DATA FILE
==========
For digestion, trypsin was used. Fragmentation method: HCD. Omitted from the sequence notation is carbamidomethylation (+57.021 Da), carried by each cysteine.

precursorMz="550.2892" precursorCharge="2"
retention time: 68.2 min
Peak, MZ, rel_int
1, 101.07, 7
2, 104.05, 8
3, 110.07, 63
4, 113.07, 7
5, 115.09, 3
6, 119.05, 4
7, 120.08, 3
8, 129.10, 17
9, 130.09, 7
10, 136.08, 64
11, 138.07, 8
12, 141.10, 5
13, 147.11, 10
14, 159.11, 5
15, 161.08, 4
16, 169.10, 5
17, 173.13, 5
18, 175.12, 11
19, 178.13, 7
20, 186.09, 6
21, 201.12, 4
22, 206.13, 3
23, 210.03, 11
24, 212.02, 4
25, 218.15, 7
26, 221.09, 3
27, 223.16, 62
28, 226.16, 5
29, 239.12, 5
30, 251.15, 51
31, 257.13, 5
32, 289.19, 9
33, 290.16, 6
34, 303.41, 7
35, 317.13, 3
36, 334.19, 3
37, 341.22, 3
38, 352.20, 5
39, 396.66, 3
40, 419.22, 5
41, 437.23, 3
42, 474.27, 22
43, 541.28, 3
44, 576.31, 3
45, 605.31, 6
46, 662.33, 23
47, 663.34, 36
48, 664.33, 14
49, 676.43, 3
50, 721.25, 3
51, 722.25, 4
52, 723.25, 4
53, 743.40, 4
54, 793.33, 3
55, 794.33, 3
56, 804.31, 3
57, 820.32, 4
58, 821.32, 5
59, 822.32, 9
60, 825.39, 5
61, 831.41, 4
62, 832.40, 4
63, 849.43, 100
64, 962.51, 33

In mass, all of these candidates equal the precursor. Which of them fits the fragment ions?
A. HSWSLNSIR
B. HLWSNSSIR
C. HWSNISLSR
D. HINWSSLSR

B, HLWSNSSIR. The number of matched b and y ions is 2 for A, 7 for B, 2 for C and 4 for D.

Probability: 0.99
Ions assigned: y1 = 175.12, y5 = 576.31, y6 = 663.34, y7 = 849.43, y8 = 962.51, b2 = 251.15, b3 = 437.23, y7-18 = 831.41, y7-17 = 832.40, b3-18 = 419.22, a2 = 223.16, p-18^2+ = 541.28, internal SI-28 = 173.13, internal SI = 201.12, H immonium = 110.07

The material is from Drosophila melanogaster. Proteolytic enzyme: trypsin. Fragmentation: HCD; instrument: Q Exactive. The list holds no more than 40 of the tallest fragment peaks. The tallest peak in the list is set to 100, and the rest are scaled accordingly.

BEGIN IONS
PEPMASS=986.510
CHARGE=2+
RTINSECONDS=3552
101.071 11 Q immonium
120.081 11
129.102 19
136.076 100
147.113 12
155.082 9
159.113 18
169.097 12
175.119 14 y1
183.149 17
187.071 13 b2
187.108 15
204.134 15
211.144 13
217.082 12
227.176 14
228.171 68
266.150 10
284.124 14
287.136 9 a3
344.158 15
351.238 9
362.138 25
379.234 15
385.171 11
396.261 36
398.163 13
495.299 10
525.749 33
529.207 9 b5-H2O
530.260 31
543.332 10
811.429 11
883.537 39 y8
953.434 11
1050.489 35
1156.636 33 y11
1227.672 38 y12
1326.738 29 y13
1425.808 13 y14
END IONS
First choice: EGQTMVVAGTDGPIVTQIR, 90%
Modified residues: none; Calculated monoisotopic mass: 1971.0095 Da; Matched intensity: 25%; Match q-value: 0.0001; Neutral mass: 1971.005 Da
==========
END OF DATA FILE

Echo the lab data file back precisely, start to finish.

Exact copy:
For digestion, trypsin was used. Fragmentation method: HCD. Omitted from the sequence notation is carbamidomethylation (+57.021 Da), carried by each cysteine.

precursorMz="550.2892" precursorCharge="2"
retention time: 68.2 min
Peak, MZ, rel_int
1, 101.07, 7
2, 104.05, 8
3, 110.07, 63
4, 113.07, 7
5, 115.09, 3
6, 119.05, 4
7, 120.08, 3
8, 129.10, 17
9, 130.09, 7
10, 136.08, 64
11, 138.07, 8
12, 141.10, 5
13, 147.11, 10
14, 159.11, 5
15, 161.08, 4
16, 169.10, 5
17, 173.13, 5
18, 175.12, 11
19, 178.13, 7
20, 186.09, 6
21, 201.12, 4
22, 206.13, 3
23, 210.03, 11
24, 212.02, 4
25, 218.15, 7
26, 221.09, 3
27, 223.16, 62
28, 226.16, 5
29, 239.12, 5
30, 251.15, 51
31, 257.13, 5
32, 289.19, 9
33, 290.16, 6
34, 303.41, 7
35, 317.13, 3
36, 334.19, 3
37, 341.22, 3
38, 352.20, 5
39, 396.66, 3
40, 419.22, 5
41, 437.23, 3
42, 474.27, 22
43, 541.28, 3
44, 576.31, 3
45, 605.31, 6
46, 662.33, 23
47, 663.34, 36
48, 664.33, 14
49, 676.43, 3
50, 721.25, 3
51, 722.25, 4
52, 723.25, 4
53, 743.40, 4
54, 793.33, 3
55, 794.33, 3
56, 804.31, 3
57, 820.32, 4
58, 821.32, 5
59, 822.32, 9
60, 825.39, 5
61, 831.41, 4
62, 832.40, 4
63, 849.43, 100
64, 962.51, 33

In mass, all of these candidates equal the precursor. Which of them fits the fragment ions?
A. HSWSLNSIR
B. HLWSNSSIR
C. HWSNISLSR
D. HINWSSLSR

B, HLWSNSSIR. The number of matched b and y ions is 2 for A, 7 for B, 2 for C and 4 for D.

Probability: 0.99
Ions assigned: y1 = 175.12, y5 = 576.31, y6 = 663.34, y7 = 849.43, y8 = 962.51, b2 = 251.15, b3 = 437.23, y7-18 = 831.41, y7-17 = 832.40, b3-18 = 419.22, a2 = 223.16, p-18^2+ = 541.28, internal SI-28 = 173.13, internal SI = 201.12, H immonium = 110.07

The material is from Drosophila melanogaster. Proteolytic enzyme: trypsin. Fragmentation: HCD; instrument: Q Exactive. The list holds no more than 40 of the tallest fragment peaks. The tallest peak in the list is set to 100, and the rest are scaled accordingly.

BEGIN IONS
PEPMASS=986.510
CHARGE=2+
RTINSECONDS=3552
101.071 11 Q immonium
120.081 11
129.102 19
136.076 100
147.113 12
155.082 9
159.113 18
169.097 12
175.119 14 y1
183.149 17
187.071 13 b2
187.108 15
204.134 15
211.144 13
217.082 12
227.176 14
228.171 68
266.150 10
284.124 14
287.136 9 a3
344.158 15
351.238 9
362.138 25
379.234 15
385.171 11
396.261 36
398.163 13
495.299 10
525.749 33
529.207 9 b5-H2O
530.260 31
543.332 10
811.429 11
883.537 39 y8
953.434 11
1050.489 35
1156.636 33 y11
1227.672 38 y12
1326.738 29 y13
1425.808 13 y14
END IONS
First choice: EGQTMVVAGTDGPIVTQIR, 90%
Modified residues: none; Calculated monoisotopic mass: 1971.0095 Da; Matched intensity: 25%; Match q-value: 0.0001; Neutral mass: 1971.005 Da